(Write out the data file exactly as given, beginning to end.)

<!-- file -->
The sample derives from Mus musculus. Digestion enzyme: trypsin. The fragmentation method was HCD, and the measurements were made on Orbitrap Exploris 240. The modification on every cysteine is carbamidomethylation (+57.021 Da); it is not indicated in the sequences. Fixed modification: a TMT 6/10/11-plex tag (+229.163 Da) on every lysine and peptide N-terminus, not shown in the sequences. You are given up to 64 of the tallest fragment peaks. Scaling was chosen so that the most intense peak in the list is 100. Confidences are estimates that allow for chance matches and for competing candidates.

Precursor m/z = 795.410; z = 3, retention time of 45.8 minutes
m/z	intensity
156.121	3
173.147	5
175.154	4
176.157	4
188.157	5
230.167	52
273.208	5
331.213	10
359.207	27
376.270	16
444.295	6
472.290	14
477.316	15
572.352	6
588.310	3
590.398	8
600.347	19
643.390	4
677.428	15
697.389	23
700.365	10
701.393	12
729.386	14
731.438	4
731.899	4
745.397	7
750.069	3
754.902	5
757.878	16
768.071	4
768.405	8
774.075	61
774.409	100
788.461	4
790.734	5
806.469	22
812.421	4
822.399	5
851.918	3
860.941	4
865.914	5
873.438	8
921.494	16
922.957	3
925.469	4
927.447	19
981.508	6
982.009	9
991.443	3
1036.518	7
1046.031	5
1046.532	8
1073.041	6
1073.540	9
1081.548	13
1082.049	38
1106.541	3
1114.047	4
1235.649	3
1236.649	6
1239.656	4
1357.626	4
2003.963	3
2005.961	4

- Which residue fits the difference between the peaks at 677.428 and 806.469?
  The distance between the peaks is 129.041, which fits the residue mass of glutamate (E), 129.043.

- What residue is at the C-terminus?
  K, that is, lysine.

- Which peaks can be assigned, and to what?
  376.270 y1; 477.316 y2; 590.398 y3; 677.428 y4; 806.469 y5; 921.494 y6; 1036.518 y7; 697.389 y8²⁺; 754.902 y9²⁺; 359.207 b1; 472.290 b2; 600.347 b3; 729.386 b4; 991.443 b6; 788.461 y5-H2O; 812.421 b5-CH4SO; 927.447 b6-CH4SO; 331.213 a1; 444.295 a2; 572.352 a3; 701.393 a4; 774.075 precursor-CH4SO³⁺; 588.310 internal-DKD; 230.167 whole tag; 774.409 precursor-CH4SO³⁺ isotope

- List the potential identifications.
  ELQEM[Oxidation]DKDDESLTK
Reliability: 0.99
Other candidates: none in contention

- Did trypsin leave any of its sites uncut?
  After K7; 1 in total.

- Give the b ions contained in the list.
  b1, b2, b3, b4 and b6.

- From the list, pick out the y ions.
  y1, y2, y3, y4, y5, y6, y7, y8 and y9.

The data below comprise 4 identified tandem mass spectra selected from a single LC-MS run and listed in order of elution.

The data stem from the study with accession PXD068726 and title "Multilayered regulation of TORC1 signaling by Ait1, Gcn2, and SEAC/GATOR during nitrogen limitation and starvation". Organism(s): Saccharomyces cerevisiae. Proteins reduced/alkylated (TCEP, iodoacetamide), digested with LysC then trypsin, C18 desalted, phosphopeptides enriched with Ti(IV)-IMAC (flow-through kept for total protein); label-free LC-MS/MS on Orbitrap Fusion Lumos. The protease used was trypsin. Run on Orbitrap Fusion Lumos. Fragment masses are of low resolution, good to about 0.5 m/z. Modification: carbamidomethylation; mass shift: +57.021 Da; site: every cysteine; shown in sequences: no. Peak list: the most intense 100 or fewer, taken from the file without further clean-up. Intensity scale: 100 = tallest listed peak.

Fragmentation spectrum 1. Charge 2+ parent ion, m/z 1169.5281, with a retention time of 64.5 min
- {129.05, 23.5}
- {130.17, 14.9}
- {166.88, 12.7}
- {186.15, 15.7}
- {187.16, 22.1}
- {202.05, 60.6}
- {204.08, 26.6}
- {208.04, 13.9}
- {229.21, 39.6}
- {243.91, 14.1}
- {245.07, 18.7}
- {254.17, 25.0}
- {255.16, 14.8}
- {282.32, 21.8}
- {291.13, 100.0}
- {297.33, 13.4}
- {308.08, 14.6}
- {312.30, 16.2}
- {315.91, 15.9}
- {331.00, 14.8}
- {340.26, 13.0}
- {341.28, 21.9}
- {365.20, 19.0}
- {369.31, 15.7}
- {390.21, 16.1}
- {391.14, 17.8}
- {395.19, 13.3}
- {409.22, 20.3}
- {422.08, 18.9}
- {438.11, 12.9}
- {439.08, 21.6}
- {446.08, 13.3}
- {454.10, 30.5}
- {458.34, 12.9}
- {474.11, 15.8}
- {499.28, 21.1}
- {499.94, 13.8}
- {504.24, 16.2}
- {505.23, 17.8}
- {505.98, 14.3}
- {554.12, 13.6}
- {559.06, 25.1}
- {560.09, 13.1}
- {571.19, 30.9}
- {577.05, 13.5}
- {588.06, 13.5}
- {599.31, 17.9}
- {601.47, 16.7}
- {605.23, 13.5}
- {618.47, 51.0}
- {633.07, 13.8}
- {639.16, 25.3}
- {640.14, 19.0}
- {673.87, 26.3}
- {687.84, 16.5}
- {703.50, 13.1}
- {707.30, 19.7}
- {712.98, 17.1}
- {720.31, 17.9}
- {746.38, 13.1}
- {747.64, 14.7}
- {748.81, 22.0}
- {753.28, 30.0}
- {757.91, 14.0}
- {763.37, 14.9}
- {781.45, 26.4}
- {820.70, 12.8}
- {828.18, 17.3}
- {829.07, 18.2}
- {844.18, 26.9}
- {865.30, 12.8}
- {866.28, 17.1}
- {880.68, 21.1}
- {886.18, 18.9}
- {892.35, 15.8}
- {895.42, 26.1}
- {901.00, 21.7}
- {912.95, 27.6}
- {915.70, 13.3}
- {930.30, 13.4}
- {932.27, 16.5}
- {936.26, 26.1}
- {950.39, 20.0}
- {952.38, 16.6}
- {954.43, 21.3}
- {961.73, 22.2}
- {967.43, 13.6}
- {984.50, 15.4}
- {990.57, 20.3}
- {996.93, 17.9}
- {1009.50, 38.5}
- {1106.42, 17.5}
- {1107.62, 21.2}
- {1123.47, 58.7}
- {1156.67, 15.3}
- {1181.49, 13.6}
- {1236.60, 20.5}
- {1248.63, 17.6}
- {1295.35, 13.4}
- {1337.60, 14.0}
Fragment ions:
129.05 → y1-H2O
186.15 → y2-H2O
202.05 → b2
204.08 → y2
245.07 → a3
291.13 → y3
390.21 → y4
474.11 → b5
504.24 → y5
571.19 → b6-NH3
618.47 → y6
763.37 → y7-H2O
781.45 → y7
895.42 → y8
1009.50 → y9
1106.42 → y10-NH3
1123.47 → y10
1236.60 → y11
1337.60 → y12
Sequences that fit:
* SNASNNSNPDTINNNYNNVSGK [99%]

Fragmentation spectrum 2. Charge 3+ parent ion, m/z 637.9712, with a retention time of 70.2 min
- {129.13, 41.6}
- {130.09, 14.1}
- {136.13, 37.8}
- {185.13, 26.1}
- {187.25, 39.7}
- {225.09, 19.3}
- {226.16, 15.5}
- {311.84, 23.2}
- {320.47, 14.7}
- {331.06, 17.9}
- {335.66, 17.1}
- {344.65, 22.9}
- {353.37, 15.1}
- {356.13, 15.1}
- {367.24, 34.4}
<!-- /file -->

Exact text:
The sample derives from Mus musculus. Digestion enzyme: trypsin. The fragmentation method was HCD, and the measurements were made on Orbitrap Exploris 240. The modification on every cysteine is carbamidomethylation (+57.021 Da); it is not indicated in the sequences. Fixed modification: a TMT 6/10/11-plex tag (+229.163 Da) on every lysine and peptide N-terminus, not shown in the sequences. You are given up to 64 of the tallest fragment peaks. Scaling was chosen so that the most intense peak in the list is 100. Confidences are estimates that allow for chance matches and for competing candidates.

Precursor m/z = 795.410; z = 3, retention time of 45.8 minutes
m/z	intensity
156.121	3
173.147	5
175.154	4
176.157	4
188.157	5
230.167	52
273.208	5
331.213	10
359.207	27
376.270	16
444.295	6
472.290	14
477.316	15
572.352	6
588.310	3
590.398	8
600.347	19
643.390	4
677.428	15
697.389	23
700.365	10
701.393	12
729.386	14
731.438	4
731.899	4
745.397	7
750.069	3
754.902	5
757.878	16
768.071	4
768.405	8
774.075	61
774.409	100
788.461	4
790.734	5
806.469	22
812.421	4
822.399	5
851.918	3
860.941	4
865.914	5
873.438	8
921.494	16
922.957	3
925.469	4
927.447	19
981.508	6
982.009	9
991.443	3
1036.518	7
1046.031	5
1046.532	8
1073.041	6
1073.540	9
1081.548	13
1082.049	38
1106.541	3
1114.047	4
1235.649	3
1236.649	6
1239.656	4
1357.626	4
2003.963	3
2005.961	4

- Which residue fits the difference between the peaks at 677.428 and 806.469?
  The distance between the peaks is 129.041, which fits the residue mass of glutamate (E), 129.043.

- What residue is at the C-terminus?
  K, that is, lysine.

- Which peaks can be assigned, and to what?
  376.270 y1; 477.316 y2; 590.398 y3; 677.428 y4; 806.469 y5; 921.494 y6; 1036.518 y7; 697.389 y8²⁺; 754.902 y9²⁺; 359.207 b1; 472.290 b2; 600.347 b3; 729.386 b4; 991.443 b6; 788.461 y5-H2O; 812.421 b5-CH4SO; 927.447 b6-CH4SO; 331.213 a1; 444.295 a2; 572.352 a3; 701.393 a4; 774.075 precursor-CH4SO³⁺; 588.310 internal-DKD; 230.167 whole tag; 774.409 precursor-CH4SO³⁺ isotope

- List the potential identifications.
  ELQEM[Oxidation]DKDDESLTK
Reliability: 0.99
Other candidates: none in contention

- Did trypsin leave any of its sites uncut?
  After K7; 1 in total.

- Give the b ions contained in the list.
  b1, b2, b3, b4 and b6.

- From the list, pick out the y ions.
  y1, y2, y3, y4, y5, y6, y7, y8 and y9.

The data below comprise 4 identified tandem mass spectra selected from a single LC-MS run and listed in order of elution.

The data stem from the study with accession PXD068726 and title "Multilayered regulation of TORC1 signaling by Ait1, Gcn2, and SEAC/GATOR during nitrogen limitation and starvation". Organism(s): Saccharomyces cerevisiae. Proteins reduced/alkylated (TCEP, iodoacetamide), digested with LysC then trypsin, C18 desalted, phosphopeptides enriched with Ti(IV)-IMAC (flow-through kept for total protein); label-free LC-MS/MS on Orbitrap Fusion Lumos. The protease used was trypsin. Run on Orbitrap Fusion Lumos. Fragment masses are of low resolution, good to about 0.5 m/z. Modification: carbamidomethylation; mass shift: +57.021 Da; site: every cysteine; shown in sequences: no. Peak list: the most intense 100 or fewer, taken from the file without further clean-up. Intensity scale: 100 = tallest listed peak.

Fragmentation spectrum 1. Charge 2+ parent ion, m/z 1169.5281, with a retention time of 64.5 min
- {129.05, 23.5}
- {130.17, 14.9}
- {166.88, 12.7}
- {186.15, 15.7}
- {187.16, 22.1}
- {202.05, 60.6}
- {204.08, 26.6}
- {208.04, 13.9}
- {229.21, 39.6}
- {243.91, 14.1}
- {245.07, 18.7}
- {254.17, 25.0}
- {255.16, 14.8}
- {282.32, 21.8}
- {291.13, 100.0}
- {297.33, 13.4}
- {308.08, 14.6}
- {312.30, 16.2}
- {315.91, 15.9}
- {331.00, 14.8}
- {340.26, 13.0}
- {341.28, 21.9}
- {365.20, 19.0}
- {369.31, 15.7}
- {390.21, 16.1}
- {391.14, 17.8}
- {395.19, 13.3}
- {409.22, 20.3}
- {422.08, 18.9}
- {438.11, 12.9}
- {439.08, 21.6}
- {446.08, 13.3}
- {454.10, 30.5}
- {458.34, 12.9}
- {474.11, 15.8}
- {499.28, 21.1}
- {499.94, 13.8}
- {504.24, 16.2}
- {505.23, 17.8}
- {505.98, 14.3}
- {554.12, 13.6}
- {559.06, 25.1}
- {560.09, 13.1}
- {571.19, 30.9}
- {577.05, 13.5}
- {588.06, 13.5}
- {599.31, 17.9}
- {601.47, 16.7}
- {605.23, 13.5}
- {618.47, 51.0}
- {633.07, 13.8}
- {639.16, 25.3}
- {640.14, 19.0}
- {673.87, 26.3}
- {687.84, 16.5}
- {703.50, 13.1}
- {707.30, 19.7}
- {712.98, 17.1}
- {720.31, 17.9}
- {746.38, 13.1}
- {747.64, 14.7}
- {748.81, 22.0}
- {753.28, 30.0}
- {757.91, 14.0}
- {763.37, 14.9}
- {781.45, 26.4}
- {820.70, 12.8}
- {828.18, 17.3}
- {829.07, 18.2}
- {844.18, 26.9}
- {865.30, 12.8}
- {866.28, 17.1}
- {880.68, 21.1}
- {886.18, 18.9}
- {892.35, 15.8}
- {895.42, 26.1}
- {901.00, 21.7}
- {912.95, 27.6}
- {915.70, 13.3}
- {930.30, 13.4}
- {932.27, 16.5}
- {936.26, 26.1}
- {950.39, 20.0}
- {952.38, 16.6}
- {954.43, 21.3}
- {961.73, 22.2}
- {967.43, 13.6}
- {984.50, 15.4}
- {990.57, 20.3}
- {996.93, 17.9}
- {1009.50, 38.5}
- {1106.42, 17.5}
- {1107.62, 21.2}
- {1123.47, 58.7}
- {1156.67, 15.3}
- {1181.49, 13.6}
- {1236.60, 20.5}
- {1248.63, 17.6}
- {1295.35, 13.4}
- {1337.60, 14.0}
Fragment ions:
129.05 → y1-H2O
186.15 → y2-H2O
202.05 → b2
204.08 → y2
245.07 → a3
291.13 → y3
390.21 → y4
474.11 → b5
504.24 → y5
571.19 → b6-NH3
618.47 → y6
763.37 → y7-H2O
781.45 → y7
895.42 → y8
1009.50 → y9
1106.42 → y10-NH3
1123.47 → y10
1236.60 → y11
1337.60 → y12
Sequences that fit:
* SNASNNSNPDTINNNYNNVSGK [99%]

Fragmentation spectrum 2. Charge 3+ parent ion, m/z 637.9712, with a retention time of 70.2 min
- {129.13, 41.6}
- {130.09, 14.1}
- {136.13, 37.8}
- {185.13, 26.1}
- {187.25, 39.7}
- {225.09, 19.3}
- {226.16, 15.5}
- {311.84, 23.2}
- {320.47, 14.7}
- {331.06, 17.9}
- {335.66, 17.1}
- {344.65, 22.9}
- {353.37, 15.1}
- {356.13, 15.1}
- {367.24, 34.4}